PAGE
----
I spend the night working on schematics for a memory machine. I’ve never tampered with the mind of another before—I respect intellect far too much to go mucking about in someone’s grey matter like a child in a tide pool—but I have no other choice. Rachel cannot remember our time together.

Rachel sleeps in one of the spare bedrooms. She enjoyed watching old movies all afternoon, and I confess I enjoyed sitting beside her on the sofa. We had frozen pizza for dinner, and her gaze had spent almost as much time on the screen as on my face.

In the morning, my blueprints are ready and my chemicals begin to simmer on Bunsen burners. I leave the lab and find her at the kitchen table, drinking coffee and flipping through my scrapbook. It’s filled with newspaper articles and photos, wanted posters and DVDs of news broadcasts. I’ve never thought to keep it in a safe or to put it away somewhere because, besides Miss Rachel, no one has ever been to this bolthole but me.

“You found the soymilk, I see,” I say. She nods and doesn’t look up from her intense perusal of a favourite article of mine, the only one where the reporter got it. “And my book.”

“It’s like a shrine,” she says. “I thought you’d hate all these superheroes, but there’s just as much in here about them as you.”

“I’ve great respect for anyone who wants to better the world.” I touch the side of the coffeepot —still warm. I pour myself a cup and sit across from her.

“See… that’s what’s freaking me out, a bit,” she says. “You’re such a…”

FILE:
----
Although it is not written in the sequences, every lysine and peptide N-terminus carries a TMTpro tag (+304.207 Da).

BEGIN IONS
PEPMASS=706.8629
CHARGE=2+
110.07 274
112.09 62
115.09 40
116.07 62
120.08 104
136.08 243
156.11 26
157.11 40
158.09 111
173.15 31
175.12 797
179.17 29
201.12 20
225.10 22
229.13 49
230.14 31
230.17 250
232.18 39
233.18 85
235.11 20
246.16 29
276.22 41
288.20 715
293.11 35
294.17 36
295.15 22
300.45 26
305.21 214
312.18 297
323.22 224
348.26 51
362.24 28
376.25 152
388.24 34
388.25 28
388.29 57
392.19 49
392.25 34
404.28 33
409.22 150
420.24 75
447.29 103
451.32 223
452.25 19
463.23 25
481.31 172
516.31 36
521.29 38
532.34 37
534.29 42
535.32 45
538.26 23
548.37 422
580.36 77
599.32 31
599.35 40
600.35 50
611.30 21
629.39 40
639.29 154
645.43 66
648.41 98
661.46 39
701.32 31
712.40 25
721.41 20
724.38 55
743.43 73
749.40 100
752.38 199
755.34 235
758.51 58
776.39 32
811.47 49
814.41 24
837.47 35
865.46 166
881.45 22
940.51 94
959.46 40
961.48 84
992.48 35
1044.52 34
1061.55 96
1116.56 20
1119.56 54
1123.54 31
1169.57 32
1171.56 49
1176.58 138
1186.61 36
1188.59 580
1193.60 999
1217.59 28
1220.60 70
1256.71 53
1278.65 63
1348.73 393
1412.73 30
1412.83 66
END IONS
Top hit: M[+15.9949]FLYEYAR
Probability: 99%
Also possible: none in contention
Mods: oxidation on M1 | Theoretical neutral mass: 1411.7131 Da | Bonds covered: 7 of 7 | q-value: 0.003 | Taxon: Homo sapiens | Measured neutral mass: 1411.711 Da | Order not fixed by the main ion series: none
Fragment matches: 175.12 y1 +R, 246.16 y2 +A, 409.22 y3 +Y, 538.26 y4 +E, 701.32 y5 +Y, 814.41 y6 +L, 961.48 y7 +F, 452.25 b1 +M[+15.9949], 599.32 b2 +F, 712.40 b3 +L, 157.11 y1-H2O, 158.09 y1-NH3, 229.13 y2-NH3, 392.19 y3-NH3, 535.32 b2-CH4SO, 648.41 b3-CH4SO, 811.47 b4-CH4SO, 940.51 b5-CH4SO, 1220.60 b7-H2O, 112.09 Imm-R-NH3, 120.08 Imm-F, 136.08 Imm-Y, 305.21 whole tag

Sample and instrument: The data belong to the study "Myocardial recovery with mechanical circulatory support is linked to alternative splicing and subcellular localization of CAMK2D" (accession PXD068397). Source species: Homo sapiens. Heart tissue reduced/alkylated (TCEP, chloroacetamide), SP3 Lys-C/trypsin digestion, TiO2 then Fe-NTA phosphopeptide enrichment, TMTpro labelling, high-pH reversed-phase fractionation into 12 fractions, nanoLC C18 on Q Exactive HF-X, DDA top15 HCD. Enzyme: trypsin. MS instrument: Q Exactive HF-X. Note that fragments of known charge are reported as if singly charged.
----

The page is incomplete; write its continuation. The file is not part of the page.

“You seem like such a sweet guy.”

I laugh again.


“Don’t mistake my youth for sweetness.”

“I’m not, but…I don’t know, you’re not a supervillain.”

“I’m not a superhero, either.”

“You can be something in the middle. You can just be a nice guy.”

“I’ve never been just a ‘nice guy,’ Rachel. Not even before.”

“I think you’re being one now.”  She leans across the table and kisses me. I don’t close my eyes, or move my mouth. This is a surprise too, but an acceptable one.

When she sits back, I ask, “Is this why you were studying my face so intently last night while you pretended to watch movies?”

She blushes again, and it’s fascinating. “Shut up,” she mumbles.

I smile. “Are you a Cape Bunny after all, Miss Rachel?”

“A Labcoat Bunny, maybe,” she says. “I’ve always gone for brain over brawn.”

“Who are you lashing out against,” I ask calmly, my tone probably just this side of too cool, “that you think kissing the man who has kidnapped you is a good idea?”

Rachel drops back down into her seat. “Way to ruin the moment, Romeo.”

“That is not an answer.”

“No one!”

“And, that, dear Rachel, is a lie.”

She throws up her hands. “I don’t know, okay! My mother! The school! The courts! The whole stupid system! A big stupid world that says the man who saved my life has to go to jail for it!”

“I am part of the revenge scheme, then,” I say. “If you come out of your captivity loving your captor, then they cannot possibly think I am evil. You have it all planned out, my personal redemption. Or perhaps this is a way to earn a seat in that big-ticket law school?”